Help Your Child Through the Big Transition With These Tips
By Elena Epstein
I’ll never forget my oldest daughter’s first day of middle school. There was the scariness of a new place – not unlike the first day of kindergarten – only this time we didn’t have a sweet teacher taking her hand to reassure her everything would be OK. It was hard leaving our neighborhood elementary school, where most parents walked their kids into the schoolyard every morning. We were leaving behind Halloween parades, citizen-of-the-month assemblies, class plays and holiday parties. Middle school was multiple buildings, changing in a locker room, keeping track of projects for different teachers, friends wearing makeup and talking about boys.
The transition to middle school marks one of the most significant times of change for children, who must learn to navigate increasingly complex academic challenges while experiencing the onset of puberty and new social expectations.
“Everything is changing,” says Leslie Echols, Ph.D., a post-doctoral researcher with the UCLA Middle/High School Diversity Project, which has been examining the social interaction of 6,000 students from middle schools across Los Angeles, Santa Clara, and Berkeley since 2009. “Children are going through a significant biological change as well as a shift in social development. They start to pull away from family and their peers become their absolute focus.”
According to researchers and educators, children entering middle school have some typical concerns: Will I be able to find my classes? What if I can’t open my locker? What if I’m late getting from one class to another?
Preparation and open communication are the best ways to help ease these logistical worries.
“We take a field trip to our local middle school, but we also encourage our parents to go again with the kids and walk around, see where the classes and bathrooms are, practice opening lockers,” says George Hess, a fifth grade teacher at Round Meadow Elementary School in Calabasas.
Developing an effective system of organization and time management is also critical to success in middle school. A day planner is a good way for kids to keep track of assignments. Color-coded flashcards can help with studying. An accordion-file folder will keep notes and other paperwork organized so it doesn’t end up at the bottom of a backpack.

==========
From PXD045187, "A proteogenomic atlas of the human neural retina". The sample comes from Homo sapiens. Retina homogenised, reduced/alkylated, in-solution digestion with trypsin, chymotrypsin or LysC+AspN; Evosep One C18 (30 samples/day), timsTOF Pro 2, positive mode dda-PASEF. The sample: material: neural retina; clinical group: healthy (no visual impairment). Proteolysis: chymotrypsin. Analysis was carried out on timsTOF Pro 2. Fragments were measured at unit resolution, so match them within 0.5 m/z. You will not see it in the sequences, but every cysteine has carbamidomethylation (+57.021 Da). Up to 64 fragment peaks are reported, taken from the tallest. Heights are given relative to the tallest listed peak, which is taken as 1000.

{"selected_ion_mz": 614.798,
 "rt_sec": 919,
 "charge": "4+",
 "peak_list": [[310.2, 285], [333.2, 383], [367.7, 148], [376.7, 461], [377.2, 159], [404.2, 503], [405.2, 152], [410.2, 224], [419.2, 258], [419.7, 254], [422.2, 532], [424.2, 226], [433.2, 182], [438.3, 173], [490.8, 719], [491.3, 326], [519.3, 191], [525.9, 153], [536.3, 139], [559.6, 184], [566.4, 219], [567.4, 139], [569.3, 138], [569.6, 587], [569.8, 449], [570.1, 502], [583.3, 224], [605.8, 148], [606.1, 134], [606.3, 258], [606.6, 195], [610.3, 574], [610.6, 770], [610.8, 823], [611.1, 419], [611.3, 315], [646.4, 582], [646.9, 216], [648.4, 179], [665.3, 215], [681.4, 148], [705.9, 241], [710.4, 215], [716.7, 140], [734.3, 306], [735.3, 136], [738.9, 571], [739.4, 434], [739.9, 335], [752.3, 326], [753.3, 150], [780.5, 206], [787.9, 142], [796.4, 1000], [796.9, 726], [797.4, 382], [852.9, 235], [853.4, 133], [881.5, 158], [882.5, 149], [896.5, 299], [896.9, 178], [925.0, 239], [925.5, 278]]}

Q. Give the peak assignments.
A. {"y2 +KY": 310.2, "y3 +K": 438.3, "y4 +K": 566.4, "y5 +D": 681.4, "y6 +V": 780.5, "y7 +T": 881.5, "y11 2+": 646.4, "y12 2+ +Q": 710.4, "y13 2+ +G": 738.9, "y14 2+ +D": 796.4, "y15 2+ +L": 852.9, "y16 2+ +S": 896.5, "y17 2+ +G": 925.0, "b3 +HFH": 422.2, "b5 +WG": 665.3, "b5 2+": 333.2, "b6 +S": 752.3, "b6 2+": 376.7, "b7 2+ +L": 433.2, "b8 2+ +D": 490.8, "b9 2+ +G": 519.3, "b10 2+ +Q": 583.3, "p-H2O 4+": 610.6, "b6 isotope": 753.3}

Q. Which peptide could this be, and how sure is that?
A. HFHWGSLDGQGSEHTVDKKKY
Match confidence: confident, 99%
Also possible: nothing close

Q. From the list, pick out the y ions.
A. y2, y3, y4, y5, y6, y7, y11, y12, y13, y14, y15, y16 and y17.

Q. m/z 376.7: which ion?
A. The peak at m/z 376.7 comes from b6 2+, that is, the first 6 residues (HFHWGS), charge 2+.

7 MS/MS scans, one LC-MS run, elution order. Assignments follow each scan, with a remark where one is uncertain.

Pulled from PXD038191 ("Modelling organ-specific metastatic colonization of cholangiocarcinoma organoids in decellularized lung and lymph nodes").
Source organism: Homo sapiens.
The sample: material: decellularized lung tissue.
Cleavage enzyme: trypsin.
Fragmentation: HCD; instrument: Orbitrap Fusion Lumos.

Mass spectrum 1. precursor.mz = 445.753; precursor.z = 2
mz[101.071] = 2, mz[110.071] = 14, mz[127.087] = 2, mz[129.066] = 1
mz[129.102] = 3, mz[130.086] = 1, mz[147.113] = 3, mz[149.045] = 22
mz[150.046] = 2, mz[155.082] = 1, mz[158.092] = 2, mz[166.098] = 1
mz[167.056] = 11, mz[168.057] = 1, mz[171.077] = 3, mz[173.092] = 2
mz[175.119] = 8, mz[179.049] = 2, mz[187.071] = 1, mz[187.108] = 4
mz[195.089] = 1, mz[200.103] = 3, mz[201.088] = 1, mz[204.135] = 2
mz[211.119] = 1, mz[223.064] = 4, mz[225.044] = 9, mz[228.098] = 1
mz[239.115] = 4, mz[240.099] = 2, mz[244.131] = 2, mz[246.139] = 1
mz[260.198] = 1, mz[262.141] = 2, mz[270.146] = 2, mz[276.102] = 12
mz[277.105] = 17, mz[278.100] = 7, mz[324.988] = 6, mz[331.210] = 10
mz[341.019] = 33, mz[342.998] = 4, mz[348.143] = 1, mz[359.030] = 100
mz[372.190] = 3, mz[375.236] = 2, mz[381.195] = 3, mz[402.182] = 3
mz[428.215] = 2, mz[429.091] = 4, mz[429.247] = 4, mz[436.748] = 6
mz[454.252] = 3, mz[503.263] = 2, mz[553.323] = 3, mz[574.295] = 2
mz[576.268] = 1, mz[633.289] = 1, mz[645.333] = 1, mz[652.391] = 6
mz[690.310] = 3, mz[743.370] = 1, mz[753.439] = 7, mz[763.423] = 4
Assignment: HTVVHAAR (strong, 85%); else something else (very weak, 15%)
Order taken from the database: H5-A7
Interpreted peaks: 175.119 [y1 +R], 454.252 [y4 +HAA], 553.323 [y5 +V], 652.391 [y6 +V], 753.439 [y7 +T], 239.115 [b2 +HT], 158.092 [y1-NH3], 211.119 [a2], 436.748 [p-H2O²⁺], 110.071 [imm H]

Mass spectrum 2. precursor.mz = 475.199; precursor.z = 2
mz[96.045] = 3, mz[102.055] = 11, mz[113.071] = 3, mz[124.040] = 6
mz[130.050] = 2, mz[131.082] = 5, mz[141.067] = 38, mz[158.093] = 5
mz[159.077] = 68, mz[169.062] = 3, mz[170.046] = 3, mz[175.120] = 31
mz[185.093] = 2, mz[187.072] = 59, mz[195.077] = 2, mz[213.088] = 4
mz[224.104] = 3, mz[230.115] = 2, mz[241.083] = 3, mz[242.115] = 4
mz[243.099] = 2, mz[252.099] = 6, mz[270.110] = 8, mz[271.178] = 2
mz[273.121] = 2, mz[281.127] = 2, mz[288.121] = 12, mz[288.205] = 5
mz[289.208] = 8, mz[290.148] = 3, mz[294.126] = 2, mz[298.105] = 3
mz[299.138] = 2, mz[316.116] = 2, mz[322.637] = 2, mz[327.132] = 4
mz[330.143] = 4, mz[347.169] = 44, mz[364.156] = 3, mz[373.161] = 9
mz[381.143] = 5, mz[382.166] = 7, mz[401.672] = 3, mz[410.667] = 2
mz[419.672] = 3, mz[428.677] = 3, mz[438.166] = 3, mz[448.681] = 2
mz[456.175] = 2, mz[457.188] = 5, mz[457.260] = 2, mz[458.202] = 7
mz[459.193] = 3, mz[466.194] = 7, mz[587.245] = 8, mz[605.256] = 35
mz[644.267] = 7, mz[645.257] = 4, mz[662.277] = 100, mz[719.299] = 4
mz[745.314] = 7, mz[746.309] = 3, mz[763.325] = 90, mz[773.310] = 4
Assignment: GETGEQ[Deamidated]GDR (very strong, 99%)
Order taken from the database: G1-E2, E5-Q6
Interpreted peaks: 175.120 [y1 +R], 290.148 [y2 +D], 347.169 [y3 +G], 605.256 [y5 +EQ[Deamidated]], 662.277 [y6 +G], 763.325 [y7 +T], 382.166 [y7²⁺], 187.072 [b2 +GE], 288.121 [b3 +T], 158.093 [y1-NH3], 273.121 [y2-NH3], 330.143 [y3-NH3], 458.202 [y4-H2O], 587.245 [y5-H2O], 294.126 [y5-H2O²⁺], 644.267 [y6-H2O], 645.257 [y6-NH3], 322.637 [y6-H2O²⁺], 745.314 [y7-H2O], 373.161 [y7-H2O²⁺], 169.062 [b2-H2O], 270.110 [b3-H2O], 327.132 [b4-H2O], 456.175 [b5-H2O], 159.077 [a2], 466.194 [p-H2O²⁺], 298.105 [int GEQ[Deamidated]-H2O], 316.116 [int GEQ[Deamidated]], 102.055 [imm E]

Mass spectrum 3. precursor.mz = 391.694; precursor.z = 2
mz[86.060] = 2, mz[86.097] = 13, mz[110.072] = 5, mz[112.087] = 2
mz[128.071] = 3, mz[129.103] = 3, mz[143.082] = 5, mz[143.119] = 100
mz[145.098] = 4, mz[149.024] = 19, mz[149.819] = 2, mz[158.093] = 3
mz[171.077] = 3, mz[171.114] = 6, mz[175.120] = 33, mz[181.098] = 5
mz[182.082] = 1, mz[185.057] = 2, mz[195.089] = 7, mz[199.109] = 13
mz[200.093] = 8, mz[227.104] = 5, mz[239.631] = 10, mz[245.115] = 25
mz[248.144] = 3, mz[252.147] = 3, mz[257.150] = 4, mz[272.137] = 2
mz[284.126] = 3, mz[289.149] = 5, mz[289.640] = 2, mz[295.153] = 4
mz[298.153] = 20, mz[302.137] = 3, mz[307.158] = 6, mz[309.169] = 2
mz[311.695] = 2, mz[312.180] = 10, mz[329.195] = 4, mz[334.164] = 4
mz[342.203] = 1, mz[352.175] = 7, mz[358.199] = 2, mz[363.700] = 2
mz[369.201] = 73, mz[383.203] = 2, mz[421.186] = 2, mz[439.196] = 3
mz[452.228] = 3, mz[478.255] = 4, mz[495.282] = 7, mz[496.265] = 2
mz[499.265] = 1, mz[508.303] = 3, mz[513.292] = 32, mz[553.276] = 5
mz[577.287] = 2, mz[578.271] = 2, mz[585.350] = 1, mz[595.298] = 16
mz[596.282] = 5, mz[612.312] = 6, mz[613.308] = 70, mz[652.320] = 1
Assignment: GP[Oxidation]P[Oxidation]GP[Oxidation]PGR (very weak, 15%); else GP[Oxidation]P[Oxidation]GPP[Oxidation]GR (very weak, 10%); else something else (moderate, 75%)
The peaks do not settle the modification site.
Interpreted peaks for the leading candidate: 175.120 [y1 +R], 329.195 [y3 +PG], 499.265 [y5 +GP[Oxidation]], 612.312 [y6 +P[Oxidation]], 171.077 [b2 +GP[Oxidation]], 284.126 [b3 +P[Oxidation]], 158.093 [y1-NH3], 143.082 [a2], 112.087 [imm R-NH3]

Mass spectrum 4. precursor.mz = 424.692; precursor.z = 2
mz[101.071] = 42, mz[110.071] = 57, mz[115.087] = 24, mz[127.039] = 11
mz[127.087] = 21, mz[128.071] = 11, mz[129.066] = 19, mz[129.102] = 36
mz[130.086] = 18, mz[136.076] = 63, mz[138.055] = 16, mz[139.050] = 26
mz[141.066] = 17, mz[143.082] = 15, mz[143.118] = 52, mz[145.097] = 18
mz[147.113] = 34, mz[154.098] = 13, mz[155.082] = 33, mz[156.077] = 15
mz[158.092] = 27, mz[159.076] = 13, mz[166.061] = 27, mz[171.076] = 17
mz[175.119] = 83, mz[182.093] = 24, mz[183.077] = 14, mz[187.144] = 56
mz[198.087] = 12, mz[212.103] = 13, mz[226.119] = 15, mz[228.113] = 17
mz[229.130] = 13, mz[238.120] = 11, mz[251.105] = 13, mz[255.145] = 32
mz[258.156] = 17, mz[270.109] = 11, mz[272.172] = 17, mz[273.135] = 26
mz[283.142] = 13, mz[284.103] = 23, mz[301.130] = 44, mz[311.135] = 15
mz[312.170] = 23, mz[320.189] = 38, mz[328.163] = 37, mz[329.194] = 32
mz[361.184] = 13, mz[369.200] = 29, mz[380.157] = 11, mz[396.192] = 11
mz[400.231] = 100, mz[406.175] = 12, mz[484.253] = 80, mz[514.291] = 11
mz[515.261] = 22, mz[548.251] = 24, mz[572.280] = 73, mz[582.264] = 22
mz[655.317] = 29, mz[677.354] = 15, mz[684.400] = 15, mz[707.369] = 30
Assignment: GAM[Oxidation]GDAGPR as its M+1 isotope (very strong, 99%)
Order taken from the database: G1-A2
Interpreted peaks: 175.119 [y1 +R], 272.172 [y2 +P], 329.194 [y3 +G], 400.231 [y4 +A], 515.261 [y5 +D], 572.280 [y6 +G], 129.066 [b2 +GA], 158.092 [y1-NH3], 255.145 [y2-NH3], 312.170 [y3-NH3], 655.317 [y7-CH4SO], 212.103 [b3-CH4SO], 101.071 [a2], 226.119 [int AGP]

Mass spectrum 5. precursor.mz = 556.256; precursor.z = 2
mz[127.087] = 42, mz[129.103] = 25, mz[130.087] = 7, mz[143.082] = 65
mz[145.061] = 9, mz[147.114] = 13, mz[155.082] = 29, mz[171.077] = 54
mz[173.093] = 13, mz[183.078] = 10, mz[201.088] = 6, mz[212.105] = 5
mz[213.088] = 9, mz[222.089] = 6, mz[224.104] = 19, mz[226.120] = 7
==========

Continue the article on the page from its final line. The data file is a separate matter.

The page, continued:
“We encourage our students to write down every assignment and all other obligations, such as piano lessons or soccer practice, in their day planners,” says Lindsay Rossall, assistant head of middle school at Viewpoint School in Calabasas.
Parents can bolster their children’s growing sense of independence and responsibility at home. “There is a temptation at this time for parents to become friends with their kids,” says Rossall. “But it’s so important for parents to continue to have a supervisory role and set clear expectations.”
Supporting Social Skills
The social scene is another major area of adjustment. “Middle schoolers have an intense desire to be seen and be accepted. They don’t want to be different in any way from their peers,” says Laura Caron, director of middle school at Westridge School in Pasadena. “This is also a time when friend groups are shifting, creating a very uncertain social environment.”
Caron says that parents need to honor the fact that change causes anxiety, and suggests moms and dads talk to their kids about friends. Ask questions such as, “What didn’t work for you today? or “What makes a good friend?”
“It can be incredibly intimidating to try to break into a new group,” Caron says. “Parents can role play with their kids and practice different strategies.”
A sense of familiarity and belonging is crucial at this time, and you can help ease the loneliness of the first few weeks of school by encouraging your child to become involved with school activities, whether that’s joining the band, the cheer team or student council. These activities create a safe environment where kids can develop authentic relationships.
“Peer relationships may have the most immediate impact on how kids view their day,” says Echols, the mother of a fourth grader. “When kids have a positive peer environment, they even perform better academically.”
Another important tool you can give your kids at this time of transition – along with encouraging healthy eating, physical activity and adequate sleep – is stress-management skills.
“It’s critical for parents to encourage their kids to learn how to soothe themselves during stressful times – whether it’s through drawing, listening to music, walking the dog or playing a sport,” says psychologist Melissa Johnson, Ph.D., founder of the Institute for Girls’ Development in Pasadena.
Johnson also suggests creating a comfort basket to keep handy for kids to turn to during the first few weeks of school. You can make a fun family project of gathering various objects that make your child happy. Choose items unique to your child, such as a photo of your dog, a favorite book, a music CD or some fun vacation photos. The idea is to create a tangible way for kids to find comfort.
With your child well prepared for this big transition, chances are good that you will feel more relaxed as well.
Elena Epstein is Director of Content at L.A. Parent.